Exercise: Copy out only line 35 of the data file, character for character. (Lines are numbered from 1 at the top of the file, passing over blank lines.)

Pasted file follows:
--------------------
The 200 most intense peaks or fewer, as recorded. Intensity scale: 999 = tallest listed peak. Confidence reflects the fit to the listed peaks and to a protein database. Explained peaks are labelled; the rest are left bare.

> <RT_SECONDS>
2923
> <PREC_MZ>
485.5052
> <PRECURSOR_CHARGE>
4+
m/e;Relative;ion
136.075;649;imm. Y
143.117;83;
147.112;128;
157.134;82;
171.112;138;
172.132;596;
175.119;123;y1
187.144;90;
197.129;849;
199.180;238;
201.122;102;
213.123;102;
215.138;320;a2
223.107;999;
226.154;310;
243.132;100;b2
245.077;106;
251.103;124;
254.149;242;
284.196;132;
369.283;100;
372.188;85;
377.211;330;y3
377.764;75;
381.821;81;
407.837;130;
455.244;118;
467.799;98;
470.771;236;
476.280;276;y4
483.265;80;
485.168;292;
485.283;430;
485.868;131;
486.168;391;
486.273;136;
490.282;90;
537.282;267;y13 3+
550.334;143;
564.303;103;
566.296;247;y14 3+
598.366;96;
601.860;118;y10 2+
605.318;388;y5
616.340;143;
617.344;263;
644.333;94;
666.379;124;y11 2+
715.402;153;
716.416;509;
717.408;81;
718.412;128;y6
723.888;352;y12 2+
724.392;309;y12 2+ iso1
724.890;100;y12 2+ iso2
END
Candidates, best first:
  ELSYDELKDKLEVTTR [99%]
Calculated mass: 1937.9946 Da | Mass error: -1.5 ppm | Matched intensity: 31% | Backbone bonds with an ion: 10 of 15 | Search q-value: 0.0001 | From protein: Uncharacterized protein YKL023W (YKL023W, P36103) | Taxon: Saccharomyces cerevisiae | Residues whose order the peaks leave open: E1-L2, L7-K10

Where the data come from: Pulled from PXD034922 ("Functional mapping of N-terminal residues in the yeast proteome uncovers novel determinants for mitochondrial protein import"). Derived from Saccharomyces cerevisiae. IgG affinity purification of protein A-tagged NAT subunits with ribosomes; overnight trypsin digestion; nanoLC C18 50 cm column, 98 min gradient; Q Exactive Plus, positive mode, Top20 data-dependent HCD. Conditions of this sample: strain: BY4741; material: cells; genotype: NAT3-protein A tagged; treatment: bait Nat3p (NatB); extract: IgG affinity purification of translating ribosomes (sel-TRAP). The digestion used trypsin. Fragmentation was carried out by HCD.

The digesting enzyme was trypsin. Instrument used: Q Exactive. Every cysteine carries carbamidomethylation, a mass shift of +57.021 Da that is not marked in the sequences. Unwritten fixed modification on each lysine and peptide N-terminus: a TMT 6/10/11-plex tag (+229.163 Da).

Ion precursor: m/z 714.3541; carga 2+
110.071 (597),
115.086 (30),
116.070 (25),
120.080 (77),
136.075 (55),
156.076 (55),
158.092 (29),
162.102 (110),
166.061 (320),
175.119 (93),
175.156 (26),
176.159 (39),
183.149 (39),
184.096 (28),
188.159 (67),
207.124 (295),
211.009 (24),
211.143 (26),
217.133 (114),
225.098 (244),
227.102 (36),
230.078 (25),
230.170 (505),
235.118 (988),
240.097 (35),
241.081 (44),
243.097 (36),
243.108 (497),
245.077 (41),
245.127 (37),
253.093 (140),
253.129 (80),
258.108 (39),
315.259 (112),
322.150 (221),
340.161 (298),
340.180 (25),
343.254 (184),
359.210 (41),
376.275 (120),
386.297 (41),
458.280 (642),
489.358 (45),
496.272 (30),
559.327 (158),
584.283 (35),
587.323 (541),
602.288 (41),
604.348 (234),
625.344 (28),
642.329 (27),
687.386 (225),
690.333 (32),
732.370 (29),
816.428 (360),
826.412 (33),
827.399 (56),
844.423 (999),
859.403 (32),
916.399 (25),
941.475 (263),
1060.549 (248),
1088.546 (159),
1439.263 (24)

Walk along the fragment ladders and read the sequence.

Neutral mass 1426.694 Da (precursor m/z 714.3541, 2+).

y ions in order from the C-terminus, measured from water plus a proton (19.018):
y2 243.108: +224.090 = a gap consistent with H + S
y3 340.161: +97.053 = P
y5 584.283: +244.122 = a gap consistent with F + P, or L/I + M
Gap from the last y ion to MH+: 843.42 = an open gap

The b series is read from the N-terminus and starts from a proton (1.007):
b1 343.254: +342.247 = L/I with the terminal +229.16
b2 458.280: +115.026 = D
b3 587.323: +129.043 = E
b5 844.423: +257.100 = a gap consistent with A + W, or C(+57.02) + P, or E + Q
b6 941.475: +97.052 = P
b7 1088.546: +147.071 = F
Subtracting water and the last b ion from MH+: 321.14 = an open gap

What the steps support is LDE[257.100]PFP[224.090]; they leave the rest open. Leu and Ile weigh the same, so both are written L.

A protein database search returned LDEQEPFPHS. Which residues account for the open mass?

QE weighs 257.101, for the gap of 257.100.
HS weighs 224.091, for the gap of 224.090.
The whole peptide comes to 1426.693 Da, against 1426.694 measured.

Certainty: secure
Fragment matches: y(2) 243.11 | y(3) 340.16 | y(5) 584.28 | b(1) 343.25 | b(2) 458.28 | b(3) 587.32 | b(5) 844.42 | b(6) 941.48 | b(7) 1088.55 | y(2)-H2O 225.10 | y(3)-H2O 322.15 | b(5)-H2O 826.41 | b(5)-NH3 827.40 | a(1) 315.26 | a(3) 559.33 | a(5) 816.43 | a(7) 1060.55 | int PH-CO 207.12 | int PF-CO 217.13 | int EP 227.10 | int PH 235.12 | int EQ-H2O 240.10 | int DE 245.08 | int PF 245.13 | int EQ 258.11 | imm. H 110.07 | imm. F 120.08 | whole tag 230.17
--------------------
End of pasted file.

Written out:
455.244;118;